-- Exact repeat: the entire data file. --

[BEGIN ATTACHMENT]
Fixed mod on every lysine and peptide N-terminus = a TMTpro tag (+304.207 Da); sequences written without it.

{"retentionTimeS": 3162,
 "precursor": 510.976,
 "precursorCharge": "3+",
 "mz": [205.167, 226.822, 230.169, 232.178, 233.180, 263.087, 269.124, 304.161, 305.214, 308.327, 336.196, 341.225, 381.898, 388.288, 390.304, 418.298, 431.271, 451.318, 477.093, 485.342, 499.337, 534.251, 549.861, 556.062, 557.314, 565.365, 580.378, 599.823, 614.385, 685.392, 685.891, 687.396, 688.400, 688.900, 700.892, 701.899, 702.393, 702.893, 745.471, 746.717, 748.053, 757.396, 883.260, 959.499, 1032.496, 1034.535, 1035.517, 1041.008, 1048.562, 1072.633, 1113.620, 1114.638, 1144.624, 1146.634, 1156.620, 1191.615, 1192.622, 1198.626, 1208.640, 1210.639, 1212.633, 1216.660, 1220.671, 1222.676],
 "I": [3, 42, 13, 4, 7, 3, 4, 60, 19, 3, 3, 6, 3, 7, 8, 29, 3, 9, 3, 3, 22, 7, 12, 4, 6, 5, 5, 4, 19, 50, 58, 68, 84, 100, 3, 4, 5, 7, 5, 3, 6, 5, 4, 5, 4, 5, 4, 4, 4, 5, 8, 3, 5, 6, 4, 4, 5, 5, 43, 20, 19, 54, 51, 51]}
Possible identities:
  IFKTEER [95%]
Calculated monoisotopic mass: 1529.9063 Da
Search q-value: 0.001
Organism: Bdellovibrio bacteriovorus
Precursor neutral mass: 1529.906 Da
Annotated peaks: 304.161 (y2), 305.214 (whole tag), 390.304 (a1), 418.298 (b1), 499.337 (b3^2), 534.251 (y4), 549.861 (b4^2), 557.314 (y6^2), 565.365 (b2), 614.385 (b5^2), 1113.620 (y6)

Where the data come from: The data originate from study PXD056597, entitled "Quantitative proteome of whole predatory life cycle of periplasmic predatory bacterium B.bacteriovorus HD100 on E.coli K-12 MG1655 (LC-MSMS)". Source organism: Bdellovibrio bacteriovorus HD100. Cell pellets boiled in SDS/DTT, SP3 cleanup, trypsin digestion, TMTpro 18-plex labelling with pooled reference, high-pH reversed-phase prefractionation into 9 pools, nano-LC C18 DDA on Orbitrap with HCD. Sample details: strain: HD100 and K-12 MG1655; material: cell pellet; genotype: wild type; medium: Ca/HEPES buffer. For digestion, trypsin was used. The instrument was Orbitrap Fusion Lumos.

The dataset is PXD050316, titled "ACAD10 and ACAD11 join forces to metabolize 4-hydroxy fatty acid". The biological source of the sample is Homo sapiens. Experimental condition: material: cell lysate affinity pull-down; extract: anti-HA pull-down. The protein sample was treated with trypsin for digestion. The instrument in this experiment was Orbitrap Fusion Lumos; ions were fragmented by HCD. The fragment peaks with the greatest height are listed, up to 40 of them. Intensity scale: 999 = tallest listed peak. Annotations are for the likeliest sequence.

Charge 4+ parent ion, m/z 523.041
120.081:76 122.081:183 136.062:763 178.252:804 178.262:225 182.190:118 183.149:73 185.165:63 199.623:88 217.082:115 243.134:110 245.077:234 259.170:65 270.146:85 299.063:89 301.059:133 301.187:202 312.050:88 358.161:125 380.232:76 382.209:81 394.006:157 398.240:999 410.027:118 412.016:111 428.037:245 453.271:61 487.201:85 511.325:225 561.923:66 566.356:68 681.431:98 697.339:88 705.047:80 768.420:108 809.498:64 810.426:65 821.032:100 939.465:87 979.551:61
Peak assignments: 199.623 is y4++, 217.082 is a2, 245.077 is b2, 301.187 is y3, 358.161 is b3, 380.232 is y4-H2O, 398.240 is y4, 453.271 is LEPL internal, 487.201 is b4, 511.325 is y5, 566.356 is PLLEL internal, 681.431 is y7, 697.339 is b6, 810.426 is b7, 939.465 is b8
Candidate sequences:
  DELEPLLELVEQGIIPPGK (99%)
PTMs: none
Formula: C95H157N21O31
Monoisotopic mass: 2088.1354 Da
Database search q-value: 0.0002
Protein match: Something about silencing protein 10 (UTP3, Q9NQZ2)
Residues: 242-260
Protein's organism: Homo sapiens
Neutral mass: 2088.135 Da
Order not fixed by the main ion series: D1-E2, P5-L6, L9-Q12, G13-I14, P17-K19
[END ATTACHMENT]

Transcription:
Fixed mod on every lysine and peptide N-terminus = a TMTpro tag (+304.207 Da); sequences written without it.

{"retentionTimeS": 3162,
 "precursor": 510.976,
 "precursorCharge": "3+",
 "mz": [205.167, 226.822, 230.169, 232.178, 233.180, 263.087, 269.124, 304.161, 305.214, 308.327, 336.196, 341.225, 381.898, 388.288, 390.304, 418.298, 431.271, 451.318, 477.093, 485.342, 499.337, 534.251, 549.861, 556.062, 557.314, 565.365, 580.378, 599.823, 614.385, 685.392, 685.891, 687.396, 688.400, 688.900, 700.892, 701.899, 702.393, 702.893, 745.471, 746.717, 748.053, 757.396, 883.260, 959.499, 1032.496, 1034.535, 1035.517, 1041.008, 1048.562, 1072.633, 1113.620, 1114.638, 1144.624, 1146.634, 1156.620, 1191.615, 1192.622, 1198.626, 1208.640, 1210.639, 1212.633, 1216.660, 1220.671, 1222.676],
 "I": [3, 42, 13, 4, 7, 3, 4, 60, 19, 3, 3, 6, 3, 7, 8, 29, 3, 9, 3, 3, 22, 7, 12, 4, 6, 5, 5, 4, 19, 50, 58, 68, 84, 100, 3, 4, 5, 7, 5, 3, 6, 5, 4, 5, 4, 5, 4, 4, 4, 5, 8, 3, 5, 6, 4, 4, 5, 5, 43, 20, 19, 54, 51, 51]}
Possible identities:
  IFKTEER [95%]
Calculated monoisotopic mass: 1529.9063 Da
Search q-value: 0.001
Organism: Bdellovibrio bacteriovorus
Precursor neutral mass: 1529.906 Da
Annotated peaks: 304.161 (y2), 305.214 (whole tag), 390.304 (a1), 418.298 (b1), 499.337 (b3^2), 534.251 (y4), 549.861 (b4^2), 557.314 (y6^2), 565.365 (b2), 614.385 (b5^2), 1113.620 (y6)

Where the data come from: The data originate from study PXD056597, entitled "Quantitative proteome of whole predatory life cycle of periplasmic predatory bacterium B.bacteriovorus HD100 on E.coli K-12 MG1655 (LC-MSMS)". Source organism: Bdellovibrio bacteriovorus HD100. Cell pellets boiled in SDS/DTT, SP3 cleanup, trypsin digestion, TMTpro 18-plex labelling with pooled reference, high-pH reversed-phase prefractionation into 9 pools, nano-LC C18 DDA on Orbitrap with HCD. Sample details: strain: HD100 and K-12 MG1655; material: cell pellet; genotype: wild type; medium: Ca/HEPES buffer. For digestion, trypsin was used. The instrument was Orbitrap Fusion Lumos.

The dataset is PXD050316, titled "ACAD10 and ACAD11 join forces to metabolize 4-hydroxy fatty acid". The biological source of the sample is Homo sapiens. Experimental condition: material: cell lysate affinity pull-down; extract: anti-HA pull-down. The protein sample was treated with trypsin for digestion. The instrument in this experiment was Orbitrap Fusion Lumos; ions were fragmented by HCD. The fragment peaks with the greatest height are listed, up to 40 of them. Intensity scale: 999 = tallest listed peak. Annotations are for the likeliest sequence.

Charge 4+ parent ion, m/z 523.041
120.081:76 122.081:183 136.062:763 178.252:804 178.262:225 182.190:118 183.149:73 185.165:63 199.623:88 217.082:115 243.134:110 245.077:234 259.170:65 270.146:85 299.063:89 301.059:133 301.187:202 312.050:88 358.161:125 380.232:76 382.209:81 394.006:157 398.240:999 410.027:118 412.016:111 428.037:245 453.271:61 487.201:85 511.325:225 561.923:66 566.356:68 681.431:98 697.339:88 705.047:80 768.420:108 809.498:64 810.426:65 821.032:100 939.465:87 979.551:61
Peak assignments: 199.623 is y4++, 217.082 is a2, 245.077 is b2, 301.187 is y3, 358.161 is b3, 380.232 is y4-H2O, 398.240 is y4, 453.271 is LEPL internal, 487.201 is b4, 511.325 is y5, 566.356 is PLLEL internal, 681.431 is y7, 697.339 is b6, 810.426 is b7, 939.465 is b8
Candidate sequences:
  DELEPLLELVEQGIIPPGK (99%)
PTMs: none
Formula: C95H157N21O31
Monoisotopic mass: 2088.1354 Da
Database search q-value: 0.0002
Protein match: Something about silencing protein 10 (UTP3, Q9NQZ2)
Residues: 242-260
Protein's organism: Homo sapiens
Neutral mass: 2088.135 Da
Order not fixed by the main ion series: D1-E2, P5-L6, L9-Q12, G13-I14, P17-K19